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'Facebook Is Dangerous': Firms In Hot Seat As Congress Probes Big Tech

U.S. lawmakers will question lobbyists and officials from Facebook, Google, Amazon and Apple on an array of issues.
U.S. lawmakers will question lobbyists and officials from Facebook, Google, Amazon and Apple on an array of issues.

Updated at 1:25 p.m. ET

Given Facebook's track record of broken promises over privacy, U.S. senators said Tuesday that the social media giant can't be trusted when it comes to plans to launch a digital currency.

"Facebook is dangerous," Sen. Sherrod Brown, D-Ohio, said at a Senate Banking Committee hearing. "Like a toddler who's gotten his hands on a book of matches, Facebook has burned down the house over and over, and called every arson a learning experience."

Brown said Facebook has helped destroy local news outlets. "This kind of creative disruption that doesn't actually create anything is just disruption," he said.

Facebook, Amazon, Google and Apple officials are testifying Tuesday at three separate congressional hearings on an array of issues, including whether they're so big they stifle competition.

The hearings reflect a new mood in Washington, where lawmakers, regulators and even President Trump are calling for more thorough reviews of the big tech companies, with a goal of tougher regulation to level the playing field.

The head of Facebook's effort to create a new digital currency called Libra told the Senate Banking Committee that the company wants to work closely with policymakers and regulators.

Those setting up Libra expect it to be "licensed, regulated, and subject to supervisory oversight," said David Marcus, who heads Calibra, Facebook's digital currency project.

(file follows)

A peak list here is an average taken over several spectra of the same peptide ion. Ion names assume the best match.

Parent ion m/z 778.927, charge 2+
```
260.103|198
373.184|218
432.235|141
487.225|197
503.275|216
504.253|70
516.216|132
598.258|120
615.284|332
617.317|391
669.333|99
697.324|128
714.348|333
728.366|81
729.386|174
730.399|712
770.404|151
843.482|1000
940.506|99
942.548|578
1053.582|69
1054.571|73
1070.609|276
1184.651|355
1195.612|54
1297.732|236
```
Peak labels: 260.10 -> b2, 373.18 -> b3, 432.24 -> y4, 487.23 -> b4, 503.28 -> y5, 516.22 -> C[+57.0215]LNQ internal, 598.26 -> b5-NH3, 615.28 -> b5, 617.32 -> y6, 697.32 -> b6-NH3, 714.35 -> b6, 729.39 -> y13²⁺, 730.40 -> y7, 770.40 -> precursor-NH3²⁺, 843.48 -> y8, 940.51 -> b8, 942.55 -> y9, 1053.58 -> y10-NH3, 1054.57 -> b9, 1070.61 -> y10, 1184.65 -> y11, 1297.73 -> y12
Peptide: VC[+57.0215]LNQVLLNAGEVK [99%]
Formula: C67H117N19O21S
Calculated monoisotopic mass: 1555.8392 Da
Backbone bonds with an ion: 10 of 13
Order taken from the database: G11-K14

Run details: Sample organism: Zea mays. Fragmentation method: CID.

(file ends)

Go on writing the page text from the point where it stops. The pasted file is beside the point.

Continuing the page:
Sen. Martha McSally, R-Ariz., cited Facebook's repeated violations of its users' privacy. "I don't trust you guys," she said. "So instead of cleaning up your house, now you're launching into another business model with Calibra here."

Sen. Pat Toomey, R-Pa., said it was too soon to dismiss Facebook's Libra plan. "I just think we should be exploring this. ... To announce in advance that we have to strangle this baby, I think, is wildly premature."

Marcus acknowledged Facebook's missteps. "Trust is primordial, and we've made mistakes in the past," he said. "And we have been working and are continuing to work really hard to get better." Because Facebook is launching Libra with 100 partners, "you will not have to trust Facebook," Marcus said.

Treasury Secretary Steve Mnuchin made it clear at a briefing on Monday that he's not ready to support Facebook's currency plan — at least not yet.

"I'm not going to publicly speculate how long I think it will take them to get to the point where we're comfortable with it," he said. "But they are a long way away."

Later on Tuesday, lobbyists for Google, Apple, Amazon and Facebook are scheduled to go before a House Judiciary subcommittee. Lawmakers there are expected to question the companies about how they dominate markets, making it difficult for other companies to be competitive or have access to advertising, app creation and media.

Also Tuesday, a Senate Judiciary subcommittee will ask a Google lobbyist about whether the company's search engine ranks posts by conservative media and bloggers lower than other kinds of search results. Trump and other conservatives have been alleging the big tech companies have anti-conservative bias. The tech giants have denied biasand studies have no found evidence of it.

Facebook has faced increasing scrutiny over privacy violations. The Federal Trade Commission reportedly voted recently to fine the social media giant about $5 billion to settle a case stemming from the Cambridge Analytica scandal. The firm, which worked on President Trump's 2016 campaign, acquired the personal data of millions of Facebook users.

Copyright 2024 NPR

Aarti Shahani
Aarti Shahani is a correspondent for NPR. Based in Silicon Valley, she covers the biggest companies on earth. She is also an author. Her first book, Here We Are: American Dreams, American Nightmares (out Oct. 1, 2019), is about the extreme ups and downs her family encountered as immigrants in the U.S. Before journalism, Shahani was a community organizer in her native New York City, helping prisoners and families facing deportation. Even if it looks like she keeps changing careers, she's always doing the same thing: telling stories that matter.
Avie Schneider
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